Have you ever almost ruined Christmas for someone…Like the time my children went to school and told a classmate that Santa Claus was not real?
Last weekend my daughter Abigail testified some Christmas thoughts that I thought might ruin it for someone because that’s what happened the last time I testified about this. (Maybe some of you should click delete and not read any further. Ha ha)
Years ago, I read about those who portray the nativity scene in a house, and I was intrigued. I’m way over my head here, but “kataluma” is the Greek word translated as an inn. However, in other places where it is used (Mark 14:14 and Luke 22:11), it is translated guestchamber. The Greek word for paid lodging “pandocheion” was not used in the story of Christ’s birth.
Most Jewish families would not have stayed in an inn but with extended family. Doesn’t archaeological evidence suggest that livestock were kept below the ground floors of their homes or in an adjacent cave or dugout area?
Since Joseph and Mary had relatives in Bethlehem, it seems more in keeping with the culture that they would have stayed with relatives. The whole area had flooded with kinspeople–surely aunts, uncles, and many cousins.
Reading about this possible scenario made the whole story come alive to me! God’s special couple came to relatives’ house, and it was too crowded. The important family members had already arrived and been given the guest room. The place of honor was already full. Mary and Joseph were not high on the pecking order and were given the lower level with the animals.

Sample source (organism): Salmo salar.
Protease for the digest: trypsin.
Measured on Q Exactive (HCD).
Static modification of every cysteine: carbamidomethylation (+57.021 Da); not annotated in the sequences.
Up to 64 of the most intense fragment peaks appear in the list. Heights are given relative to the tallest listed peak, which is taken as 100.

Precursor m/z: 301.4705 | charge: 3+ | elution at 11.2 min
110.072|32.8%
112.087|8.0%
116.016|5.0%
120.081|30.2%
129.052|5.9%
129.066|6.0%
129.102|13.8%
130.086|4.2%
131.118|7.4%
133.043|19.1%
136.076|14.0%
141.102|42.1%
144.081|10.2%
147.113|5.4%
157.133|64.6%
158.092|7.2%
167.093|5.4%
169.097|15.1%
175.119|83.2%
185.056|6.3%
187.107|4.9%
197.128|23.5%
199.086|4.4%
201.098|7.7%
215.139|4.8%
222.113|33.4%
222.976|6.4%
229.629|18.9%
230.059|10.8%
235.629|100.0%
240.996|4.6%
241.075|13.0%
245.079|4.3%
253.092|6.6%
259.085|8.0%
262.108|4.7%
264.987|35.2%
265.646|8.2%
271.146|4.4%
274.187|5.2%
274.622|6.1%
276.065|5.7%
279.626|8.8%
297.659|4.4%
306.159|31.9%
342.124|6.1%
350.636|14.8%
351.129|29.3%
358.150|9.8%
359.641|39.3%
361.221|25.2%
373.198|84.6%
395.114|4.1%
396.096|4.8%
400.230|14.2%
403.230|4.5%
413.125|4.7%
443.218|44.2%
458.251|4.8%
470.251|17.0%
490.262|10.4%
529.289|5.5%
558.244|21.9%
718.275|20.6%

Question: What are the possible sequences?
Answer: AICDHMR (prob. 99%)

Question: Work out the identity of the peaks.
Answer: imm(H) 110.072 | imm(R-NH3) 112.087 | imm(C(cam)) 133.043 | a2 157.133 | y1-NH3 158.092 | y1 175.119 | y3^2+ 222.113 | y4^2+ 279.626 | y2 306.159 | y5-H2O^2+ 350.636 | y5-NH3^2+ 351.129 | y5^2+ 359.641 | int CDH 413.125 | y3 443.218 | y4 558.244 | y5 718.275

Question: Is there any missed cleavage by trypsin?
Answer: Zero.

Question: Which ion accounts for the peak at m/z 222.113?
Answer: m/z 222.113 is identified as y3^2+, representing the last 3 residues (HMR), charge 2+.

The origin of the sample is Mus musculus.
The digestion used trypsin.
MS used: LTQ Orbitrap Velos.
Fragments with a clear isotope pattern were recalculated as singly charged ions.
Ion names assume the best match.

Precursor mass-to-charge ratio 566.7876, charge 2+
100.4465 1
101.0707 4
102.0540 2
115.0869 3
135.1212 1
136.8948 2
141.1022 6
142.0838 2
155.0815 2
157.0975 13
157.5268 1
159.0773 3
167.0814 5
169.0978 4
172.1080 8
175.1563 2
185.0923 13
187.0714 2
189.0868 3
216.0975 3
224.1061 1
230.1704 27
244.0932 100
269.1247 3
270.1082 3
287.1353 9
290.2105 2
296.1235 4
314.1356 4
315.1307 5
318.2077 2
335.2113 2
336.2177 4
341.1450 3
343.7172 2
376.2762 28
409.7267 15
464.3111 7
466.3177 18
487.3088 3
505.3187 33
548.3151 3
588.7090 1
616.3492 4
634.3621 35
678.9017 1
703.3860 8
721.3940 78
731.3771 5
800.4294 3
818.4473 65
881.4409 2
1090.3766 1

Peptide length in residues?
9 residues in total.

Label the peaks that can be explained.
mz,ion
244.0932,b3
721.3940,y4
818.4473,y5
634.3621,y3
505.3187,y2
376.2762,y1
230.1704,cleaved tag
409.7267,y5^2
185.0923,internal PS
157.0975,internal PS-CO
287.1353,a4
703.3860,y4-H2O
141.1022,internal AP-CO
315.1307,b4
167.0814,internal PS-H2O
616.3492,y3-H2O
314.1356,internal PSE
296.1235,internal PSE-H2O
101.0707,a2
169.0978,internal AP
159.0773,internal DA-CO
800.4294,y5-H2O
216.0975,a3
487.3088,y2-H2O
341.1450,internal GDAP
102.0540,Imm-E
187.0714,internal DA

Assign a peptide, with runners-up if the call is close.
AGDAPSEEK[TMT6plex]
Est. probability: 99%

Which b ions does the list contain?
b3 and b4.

I was so excited that I testified about this at my church. That’s the moment, years ago, that I almost ruined Christmas for some who were there. They felt I was taking away their nativity scene with their innkeeper (who was absent in my scenario just like he is in the Bible) and the stable scene.
Before I get troubled emailed responses, I’ll tell you that, yes, I still have a stable nativity scene in my house (actually several).
But think about it! Here was a living, breathing couple who were not put out in the cold…but also not valued and given a place of honor. And THAT scenario describes many of us in the Christian community!
There was no uproar when the shepherds visited. Surely, if Mary had been out in the cold, one of the shepherds would have taken the mother and baby to their house.
I think He was given a place.
But a place out of the way. On a lower level. Other people were more important. Other things were more pressing. Other events were more exciting.
Although the angels were on the scene, they were not visible to those in the house.
It sounds painfully familiar.
I don’t want Jesus to be shoved on the back burner. I don’t want other things to be more important.
Abigail said Sunday, “You might not have Jesus out in a shed. But the bottom line is they did not give Him priority. I don’t want to miss it when He comes to my heart. I don’t want to stick Him in a common spot. I want to give him priority—priority to say what He wants and dictate what He wants to do. I want to recognize that He’s the most important thing.”